Nest-raiding birds were the main predators of our nests, which is similar to findings from other artificial nest studies in Australia [40, 41], including studies on ground-nesting birds [88]. Large, aggressive birds often depredate smaller birds, nestlings and eggs [41, 61, 84, 89, 90]. These predatory species often succeed well in urban areas [9194] due to reduced predation (larger, higher-order predators are locally very scarce or extinct) and their ability to exploit human resources [95]. In our study system, candidate predators include laughing kookaburras (Dacelo novaeguineae), pied currawong (Strepera graculina), and other corvids (e.g. Corvus coronoides). For example, McFarland [61] observed kookaburras and pied currawongs depredating New Holland honeyeater fledglings under natural conditions. These large birds are increasing in numbers in urban areas (e.g. [96]), and this is likely to limit populations of smaller resident birds [94]. In combination, predation pressure from exotic commensal rodents plus native large birds likely has highly negative impacts on small nesting birds in urban remnants.

Rates of nest predation by birds was not affected by our experimental manipulation of black rat density. Thus the decline in all nest predation events on removal sites was driven by a reduction in direct rodent predation rather than via an indirect suppression of large bird predators.

Black rats act as exotic nest predators

Black rats were a significant source of bird egg predation on our unmanipulated sites, where there were high densities of black rats. Our calculated effect size (1.3) fell within the range of that expected for an exotic predator [46], supporting our suggestion that black rats are not only a significant source of predation for small tree-nesting birds but have an exaggerated effect over that of native predators. Salo et al. [46] also identified the effect size of exotic predators as being more than three times that of native predators in Australia, although this result was based on only three studies [9799], all of them involving foxes. Therefore, using the most conservative estimate that pools all exotic predator manipulation studies together, we still find that our effect size for the black rat equates with that for an exotic predator. The most parsimonious explanation for this exaggerated effect is that exotic black rats represent a novel tree-climbing rodent predator in this system, with native birds more likely to have co-evolved strategies to defend against other native predators and rodent predators that spend little time above ground.

We found that introduced black rats imposed significant damage on the artificial eggs and nests that we used. We suggest from this that black rats represent an additive source of predation for nesting urban birds, although longer-term experiments are needed to determine if predation is additive or simply compensates for other sources of mortality that might occur later, as might be expected, for example, under the doomed surplus hypothesis [97]. We predict that black rat impacts on eggs and nests are likely to flow on and have population-level impacts on native birds, and that depredation from black rats in part explains why small native birds have declined in Sydney and elsewhere [100, 101]. In our study system, the loss of small birds has been attributed to fragmentation effects [40, 102] and human subsidies which indirectly increase the abundance of other aggressive and predatory native species [103, 104], in particular native miners and introduced Indian Mynas [105]. In urban areas in general, commensal species such as cats and dogs have also been implicated in the loss of native birdlife. However, commensal rodents have seldom been considered as an important driver of bird populations and assemblages in urban and peri-urban bushland remnants [21]. Our results suggest that commensal rodents have the potential to significantly contribute to other pressures of urban living for native birds, and that the management of commensal rodents must be considered in recovery plans for urban birdlife.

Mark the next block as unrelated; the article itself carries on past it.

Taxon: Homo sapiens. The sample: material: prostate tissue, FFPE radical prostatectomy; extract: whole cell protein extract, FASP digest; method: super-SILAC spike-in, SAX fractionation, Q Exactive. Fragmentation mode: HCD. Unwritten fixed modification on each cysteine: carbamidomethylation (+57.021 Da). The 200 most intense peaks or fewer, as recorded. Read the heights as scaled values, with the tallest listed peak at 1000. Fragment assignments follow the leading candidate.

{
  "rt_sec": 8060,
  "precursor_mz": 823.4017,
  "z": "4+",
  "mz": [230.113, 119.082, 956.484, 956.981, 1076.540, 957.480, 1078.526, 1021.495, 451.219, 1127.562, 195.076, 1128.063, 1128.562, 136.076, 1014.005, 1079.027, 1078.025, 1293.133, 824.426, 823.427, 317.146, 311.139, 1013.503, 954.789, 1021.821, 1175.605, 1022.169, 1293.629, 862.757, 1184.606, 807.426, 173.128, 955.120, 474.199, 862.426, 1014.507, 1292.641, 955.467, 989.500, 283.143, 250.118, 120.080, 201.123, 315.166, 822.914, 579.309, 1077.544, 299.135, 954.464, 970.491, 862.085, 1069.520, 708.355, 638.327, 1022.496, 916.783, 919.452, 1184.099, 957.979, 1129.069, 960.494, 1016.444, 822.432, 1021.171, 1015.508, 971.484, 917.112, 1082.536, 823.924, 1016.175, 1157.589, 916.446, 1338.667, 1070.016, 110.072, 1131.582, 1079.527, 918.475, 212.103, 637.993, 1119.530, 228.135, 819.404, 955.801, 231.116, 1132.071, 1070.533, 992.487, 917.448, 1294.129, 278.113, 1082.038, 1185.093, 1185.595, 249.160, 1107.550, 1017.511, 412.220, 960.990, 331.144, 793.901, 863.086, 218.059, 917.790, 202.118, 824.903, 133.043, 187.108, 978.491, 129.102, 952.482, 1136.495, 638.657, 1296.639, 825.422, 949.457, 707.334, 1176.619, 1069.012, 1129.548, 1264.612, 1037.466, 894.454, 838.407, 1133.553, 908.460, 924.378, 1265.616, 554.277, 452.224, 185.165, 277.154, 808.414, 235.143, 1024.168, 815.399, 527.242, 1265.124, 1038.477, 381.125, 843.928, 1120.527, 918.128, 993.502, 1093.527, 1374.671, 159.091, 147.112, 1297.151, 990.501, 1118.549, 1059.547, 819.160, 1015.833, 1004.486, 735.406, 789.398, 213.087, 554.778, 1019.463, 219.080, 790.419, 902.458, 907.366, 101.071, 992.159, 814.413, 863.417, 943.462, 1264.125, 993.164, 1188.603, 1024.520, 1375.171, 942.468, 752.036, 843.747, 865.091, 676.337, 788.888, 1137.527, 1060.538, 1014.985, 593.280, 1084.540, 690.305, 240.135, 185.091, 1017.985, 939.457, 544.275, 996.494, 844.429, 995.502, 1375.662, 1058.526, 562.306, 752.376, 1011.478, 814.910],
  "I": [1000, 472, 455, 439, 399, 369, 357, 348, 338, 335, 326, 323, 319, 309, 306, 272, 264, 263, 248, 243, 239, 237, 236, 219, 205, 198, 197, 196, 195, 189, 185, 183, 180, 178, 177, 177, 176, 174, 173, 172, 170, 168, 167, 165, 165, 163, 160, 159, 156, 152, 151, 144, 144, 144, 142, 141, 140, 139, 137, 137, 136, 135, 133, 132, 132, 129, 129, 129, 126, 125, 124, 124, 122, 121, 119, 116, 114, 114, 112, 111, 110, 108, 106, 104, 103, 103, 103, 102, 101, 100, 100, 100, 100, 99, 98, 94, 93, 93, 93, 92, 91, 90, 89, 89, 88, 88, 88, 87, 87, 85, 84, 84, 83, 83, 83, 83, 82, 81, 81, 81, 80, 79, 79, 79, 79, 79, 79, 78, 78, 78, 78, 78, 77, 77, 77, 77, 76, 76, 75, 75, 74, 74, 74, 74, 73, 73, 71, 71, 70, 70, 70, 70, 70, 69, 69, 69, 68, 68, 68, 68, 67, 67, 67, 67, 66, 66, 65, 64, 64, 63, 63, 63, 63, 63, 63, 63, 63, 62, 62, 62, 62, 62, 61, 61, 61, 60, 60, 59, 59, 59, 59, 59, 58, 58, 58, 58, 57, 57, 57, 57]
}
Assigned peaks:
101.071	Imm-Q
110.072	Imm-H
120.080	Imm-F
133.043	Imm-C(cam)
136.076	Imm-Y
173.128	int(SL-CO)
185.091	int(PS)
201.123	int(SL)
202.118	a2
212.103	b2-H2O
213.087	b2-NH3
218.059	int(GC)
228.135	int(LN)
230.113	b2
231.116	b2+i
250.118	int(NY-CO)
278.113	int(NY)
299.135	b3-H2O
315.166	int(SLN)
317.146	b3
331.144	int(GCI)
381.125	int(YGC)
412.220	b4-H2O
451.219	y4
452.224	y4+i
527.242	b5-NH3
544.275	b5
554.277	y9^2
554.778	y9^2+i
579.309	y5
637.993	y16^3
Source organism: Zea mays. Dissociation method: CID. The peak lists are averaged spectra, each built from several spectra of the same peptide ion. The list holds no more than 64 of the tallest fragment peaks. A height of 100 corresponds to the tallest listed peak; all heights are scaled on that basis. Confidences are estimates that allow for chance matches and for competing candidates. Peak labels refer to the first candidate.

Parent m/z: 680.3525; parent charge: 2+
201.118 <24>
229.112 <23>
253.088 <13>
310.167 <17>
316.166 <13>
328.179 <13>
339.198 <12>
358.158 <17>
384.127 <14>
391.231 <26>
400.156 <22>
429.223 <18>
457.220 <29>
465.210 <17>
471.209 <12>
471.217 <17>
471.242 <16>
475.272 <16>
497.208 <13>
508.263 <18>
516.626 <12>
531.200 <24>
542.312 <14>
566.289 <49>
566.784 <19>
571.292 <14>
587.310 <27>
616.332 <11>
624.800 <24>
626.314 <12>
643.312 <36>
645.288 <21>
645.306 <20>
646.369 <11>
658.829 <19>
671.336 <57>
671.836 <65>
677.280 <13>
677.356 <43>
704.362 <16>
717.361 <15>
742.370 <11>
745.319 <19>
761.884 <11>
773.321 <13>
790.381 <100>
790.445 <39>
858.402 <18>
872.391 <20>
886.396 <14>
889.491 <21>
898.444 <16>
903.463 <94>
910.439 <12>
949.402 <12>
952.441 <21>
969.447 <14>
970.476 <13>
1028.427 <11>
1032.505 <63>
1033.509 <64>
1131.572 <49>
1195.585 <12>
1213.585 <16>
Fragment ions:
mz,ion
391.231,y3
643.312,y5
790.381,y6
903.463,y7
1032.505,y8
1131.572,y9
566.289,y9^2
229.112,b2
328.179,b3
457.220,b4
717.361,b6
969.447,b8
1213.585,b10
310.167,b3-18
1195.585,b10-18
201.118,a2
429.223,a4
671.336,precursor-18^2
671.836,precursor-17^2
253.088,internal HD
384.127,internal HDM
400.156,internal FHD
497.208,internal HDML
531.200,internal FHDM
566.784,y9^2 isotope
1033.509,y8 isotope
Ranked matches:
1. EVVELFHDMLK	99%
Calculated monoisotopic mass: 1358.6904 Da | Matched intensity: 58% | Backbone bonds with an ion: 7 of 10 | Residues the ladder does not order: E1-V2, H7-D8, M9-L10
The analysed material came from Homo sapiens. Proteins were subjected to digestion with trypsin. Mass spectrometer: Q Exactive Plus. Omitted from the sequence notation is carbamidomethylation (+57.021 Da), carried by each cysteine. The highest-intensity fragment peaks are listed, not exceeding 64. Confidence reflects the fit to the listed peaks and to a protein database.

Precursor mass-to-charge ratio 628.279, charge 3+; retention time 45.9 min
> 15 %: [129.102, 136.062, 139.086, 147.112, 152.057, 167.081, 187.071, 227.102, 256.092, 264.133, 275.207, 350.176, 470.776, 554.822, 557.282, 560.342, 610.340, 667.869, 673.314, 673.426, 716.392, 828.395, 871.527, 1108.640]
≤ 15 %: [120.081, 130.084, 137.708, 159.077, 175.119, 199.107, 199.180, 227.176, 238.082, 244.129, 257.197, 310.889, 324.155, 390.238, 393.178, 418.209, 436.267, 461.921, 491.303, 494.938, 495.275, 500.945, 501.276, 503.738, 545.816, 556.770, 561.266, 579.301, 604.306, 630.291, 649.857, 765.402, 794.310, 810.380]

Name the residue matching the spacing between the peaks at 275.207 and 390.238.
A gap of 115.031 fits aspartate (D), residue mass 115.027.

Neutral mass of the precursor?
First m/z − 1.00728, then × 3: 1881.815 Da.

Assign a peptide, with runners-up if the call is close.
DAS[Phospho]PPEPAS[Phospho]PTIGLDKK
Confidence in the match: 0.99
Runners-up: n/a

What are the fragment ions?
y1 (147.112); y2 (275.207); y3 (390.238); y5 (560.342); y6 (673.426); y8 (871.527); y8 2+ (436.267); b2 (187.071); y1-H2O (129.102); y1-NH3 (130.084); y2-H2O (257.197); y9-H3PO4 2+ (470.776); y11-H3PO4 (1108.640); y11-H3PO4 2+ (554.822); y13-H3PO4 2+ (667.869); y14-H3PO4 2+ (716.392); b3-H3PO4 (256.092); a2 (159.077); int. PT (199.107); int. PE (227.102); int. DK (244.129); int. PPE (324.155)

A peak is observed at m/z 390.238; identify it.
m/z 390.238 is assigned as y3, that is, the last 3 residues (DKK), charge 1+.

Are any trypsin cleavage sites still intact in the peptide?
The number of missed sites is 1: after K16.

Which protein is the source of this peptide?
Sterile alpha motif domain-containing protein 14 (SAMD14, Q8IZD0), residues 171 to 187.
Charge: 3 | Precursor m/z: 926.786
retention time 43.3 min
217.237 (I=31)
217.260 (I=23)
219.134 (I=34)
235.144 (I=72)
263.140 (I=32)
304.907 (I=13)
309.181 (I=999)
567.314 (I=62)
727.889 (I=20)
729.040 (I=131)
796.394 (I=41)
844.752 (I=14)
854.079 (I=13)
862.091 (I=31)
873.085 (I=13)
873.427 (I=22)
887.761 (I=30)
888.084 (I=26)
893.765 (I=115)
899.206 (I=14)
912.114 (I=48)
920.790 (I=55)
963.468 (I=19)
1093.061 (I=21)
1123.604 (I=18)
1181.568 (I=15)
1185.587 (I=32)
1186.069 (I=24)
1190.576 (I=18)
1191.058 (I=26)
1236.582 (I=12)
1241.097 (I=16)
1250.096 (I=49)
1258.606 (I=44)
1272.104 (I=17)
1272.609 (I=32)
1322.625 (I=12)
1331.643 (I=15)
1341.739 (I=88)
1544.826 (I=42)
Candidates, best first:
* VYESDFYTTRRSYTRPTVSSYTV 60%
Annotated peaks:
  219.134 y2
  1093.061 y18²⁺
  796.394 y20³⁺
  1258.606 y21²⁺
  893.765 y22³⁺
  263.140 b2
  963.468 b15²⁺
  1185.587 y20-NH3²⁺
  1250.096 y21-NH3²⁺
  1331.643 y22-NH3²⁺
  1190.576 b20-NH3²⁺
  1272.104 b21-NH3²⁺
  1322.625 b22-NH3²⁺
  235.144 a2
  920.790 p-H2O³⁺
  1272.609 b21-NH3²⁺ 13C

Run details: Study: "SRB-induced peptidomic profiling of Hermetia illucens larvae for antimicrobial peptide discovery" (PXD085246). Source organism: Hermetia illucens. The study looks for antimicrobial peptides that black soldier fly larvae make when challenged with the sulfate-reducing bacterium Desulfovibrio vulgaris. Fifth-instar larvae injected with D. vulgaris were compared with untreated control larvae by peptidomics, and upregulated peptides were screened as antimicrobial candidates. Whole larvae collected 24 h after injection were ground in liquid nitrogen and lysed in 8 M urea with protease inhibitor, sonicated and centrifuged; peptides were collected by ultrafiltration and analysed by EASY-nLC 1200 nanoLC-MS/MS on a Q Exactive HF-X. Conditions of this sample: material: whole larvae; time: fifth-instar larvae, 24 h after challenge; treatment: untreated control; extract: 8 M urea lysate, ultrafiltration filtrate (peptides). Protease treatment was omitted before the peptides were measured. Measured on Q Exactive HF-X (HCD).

Management implications

Our results have strong implications for the conservation of wild nesting birds in urban habitat remnants, or in fact any other prey of black rats that emit strong odour cues. More work around effective chemical camouflage of vulnerable prey species may prove an effective approach for confusing olfactory predators and reducing predation rates on native species [42].


Sydney Harbour National Park, local councils and Sydney Harbour Federation Trust gave permission for us to work on their grounds. Thanks to all colleagues, volunteers and local communities involved in the bush rat reintroduction program in 2011. Also thanks to all volunteers for artificial egg making and assistance in all aspects of field work.

Author Contributions

Conceived and designed the experiments: HMS CRD PBB. Performed the experiments: HMS PBB. Analyzed the data: HMS PBB. Contributed reagents/materials/analysis tools: HMS CRD PBB. Wrote the paper: HMS CRD PBB.